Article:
Fewer covers of Weezer songs, then?
Yeah, I guess there’ll have to be.
And playing solo is something you’ve become comfortable with?
I did this weird, solo European tour thing… even UK tours solo… after which there’s only so long you can go playing solo and saying you don’t like it. You have to deal with it. I think playing solo has helped my voice. I’m not proud of a few vocal performances on the album, because I hadn’t sung any of the songs out loud that many times before. There are minor differences in how I sing them now. The same thing happened with the Test Icicles album, too – we wrote the songs before we ever considered playing them live. Then, you flesh things out as a band over the course of months and changes happen, and the same thing’s happening now. But playing solo, with just an acoustic guitar and voice, it definitely helped me get better, yeah. And I’m not afraid of playing the acoustic anymore – I’m back in love with it.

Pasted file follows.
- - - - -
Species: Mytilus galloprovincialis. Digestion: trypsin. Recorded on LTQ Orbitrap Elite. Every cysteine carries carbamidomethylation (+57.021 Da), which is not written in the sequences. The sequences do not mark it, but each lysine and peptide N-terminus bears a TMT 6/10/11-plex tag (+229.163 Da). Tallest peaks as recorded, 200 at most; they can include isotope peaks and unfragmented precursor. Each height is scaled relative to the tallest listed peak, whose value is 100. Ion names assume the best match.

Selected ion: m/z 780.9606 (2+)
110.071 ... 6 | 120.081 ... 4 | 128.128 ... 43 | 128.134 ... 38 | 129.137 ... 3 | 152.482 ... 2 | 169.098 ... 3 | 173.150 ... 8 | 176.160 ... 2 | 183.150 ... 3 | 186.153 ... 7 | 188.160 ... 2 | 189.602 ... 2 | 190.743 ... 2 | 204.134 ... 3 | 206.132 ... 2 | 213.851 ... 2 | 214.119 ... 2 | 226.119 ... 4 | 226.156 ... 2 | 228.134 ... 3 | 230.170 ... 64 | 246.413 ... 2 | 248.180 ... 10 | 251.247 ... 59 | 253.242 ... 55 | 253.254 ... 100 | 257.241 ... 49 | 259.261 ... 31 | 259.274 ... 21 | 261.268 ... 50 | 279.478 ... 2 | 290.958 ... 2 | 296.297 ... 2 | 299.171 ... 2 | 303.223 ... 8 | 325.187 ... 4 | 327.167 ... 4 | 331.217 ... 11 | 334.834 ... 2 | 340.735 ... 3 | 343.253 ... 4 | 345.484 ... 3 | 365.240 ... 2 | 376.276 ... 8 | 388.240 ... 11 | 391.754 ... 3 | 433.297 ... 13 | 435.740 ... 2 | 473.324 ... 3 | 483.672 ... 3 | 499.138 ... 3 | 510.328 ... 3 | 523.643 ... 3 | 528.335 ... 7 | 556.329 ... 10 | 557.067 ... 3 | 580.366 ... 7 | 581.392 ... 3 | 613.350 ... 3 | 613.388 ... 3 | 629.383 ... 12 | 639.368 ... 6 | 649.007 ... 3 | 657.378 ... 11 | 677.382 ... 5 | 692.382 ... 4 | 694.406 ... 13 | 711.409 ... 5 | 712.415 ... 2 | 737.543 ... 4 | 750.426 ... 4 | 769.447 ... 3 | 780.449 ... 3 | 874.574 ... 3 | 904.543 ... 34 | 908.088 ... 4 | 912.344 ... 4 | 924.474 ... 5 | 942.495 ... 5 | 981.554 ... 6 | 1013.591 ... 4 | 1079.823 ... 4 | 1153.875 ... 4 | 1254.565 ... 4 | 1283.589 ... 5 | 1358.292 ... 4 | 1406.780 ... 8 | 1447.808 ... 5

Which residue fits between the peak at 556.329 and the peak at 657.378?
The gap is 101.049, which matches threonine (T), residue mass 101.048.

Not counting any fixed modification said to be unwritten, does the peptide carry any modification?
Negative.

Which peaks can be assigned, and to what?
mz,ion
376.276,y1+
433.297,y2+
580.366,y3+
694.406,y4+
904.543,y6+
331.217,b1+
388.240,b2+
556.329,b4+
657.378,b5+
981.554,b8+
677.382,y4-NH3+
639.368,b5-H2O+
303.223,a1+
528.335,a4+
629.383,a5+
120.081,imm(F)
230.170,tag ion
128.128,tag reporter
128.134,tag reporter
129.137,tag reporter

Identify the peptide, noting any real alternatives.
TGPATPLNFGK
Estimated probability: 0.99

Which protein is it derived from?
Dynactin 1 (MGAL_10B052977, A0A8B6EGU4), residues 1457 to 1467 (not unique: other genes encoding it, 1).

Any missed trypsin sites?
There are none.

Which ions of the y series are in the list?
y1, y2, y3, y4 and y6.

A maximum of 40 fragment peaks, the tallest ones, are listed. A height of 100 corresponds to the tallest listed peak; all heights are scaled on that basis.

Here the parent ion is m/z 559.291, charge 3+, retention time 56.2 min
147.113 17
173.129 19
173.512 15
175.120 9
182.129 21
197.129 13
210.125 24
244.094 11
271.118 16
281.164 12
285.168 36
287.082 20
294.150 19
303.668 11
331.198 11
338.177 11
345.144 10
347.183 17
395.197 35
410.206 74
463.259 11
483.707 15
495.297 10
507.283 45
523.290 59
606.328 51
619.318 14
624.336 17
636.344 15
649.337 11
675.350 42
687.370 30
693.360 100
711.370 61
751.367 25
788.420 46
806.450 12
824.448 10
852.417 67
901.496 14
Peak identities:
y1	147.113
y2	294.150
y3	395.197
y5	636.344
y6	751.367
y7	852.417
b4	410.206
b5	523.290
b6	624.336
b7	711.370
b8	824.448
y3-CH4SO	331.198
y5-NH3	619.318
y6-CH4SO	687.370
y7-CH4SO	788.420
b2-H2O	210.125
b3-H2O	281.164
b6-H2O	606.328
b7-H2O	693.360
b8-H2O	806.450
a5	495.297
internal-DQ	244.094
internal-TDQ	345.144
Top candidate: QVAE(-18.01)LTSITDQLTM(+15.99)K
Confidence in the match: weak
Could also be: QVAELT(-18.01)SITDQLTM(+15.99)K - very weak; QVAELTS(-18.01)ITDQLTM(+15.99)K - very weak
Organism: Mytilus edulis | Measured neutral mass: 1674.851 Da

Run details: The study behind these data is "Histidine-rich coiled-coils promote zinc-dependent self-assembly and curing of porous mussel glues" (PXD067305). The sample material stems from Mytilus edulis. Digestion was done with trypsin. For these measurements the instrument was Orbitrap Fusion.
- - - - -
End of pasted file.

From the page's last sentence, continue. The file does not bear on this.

I’d think most of the songs, even the most lavish-sounding ones, begin with just you and a guitar?
Yeah, it’s literally as basic as chords. I start with such a skeletal arrangement – I know what chords are what in my head. A lot of songs I just get out and then work on weird melodies. They usually start like that. I think of melody lines, and then what context I want the music to come out in. It could be a dance song, or a country song – I let the songs take their course, but it’s usually the guitar that they start on. I guess that’s what I’m most comfortable with. I have to put these ideas into songs, always – I can’t just have ideas on their own. That’s the main reason why I write so many songs. You read about bands that they have a lot of ideas for their next album, but I just can’t leave them in that state. I’m quite OCD like that – I need to have them in songs, almost like a file I can store away. That’s why I end up with so many songs. Eventually they find some sort of ending.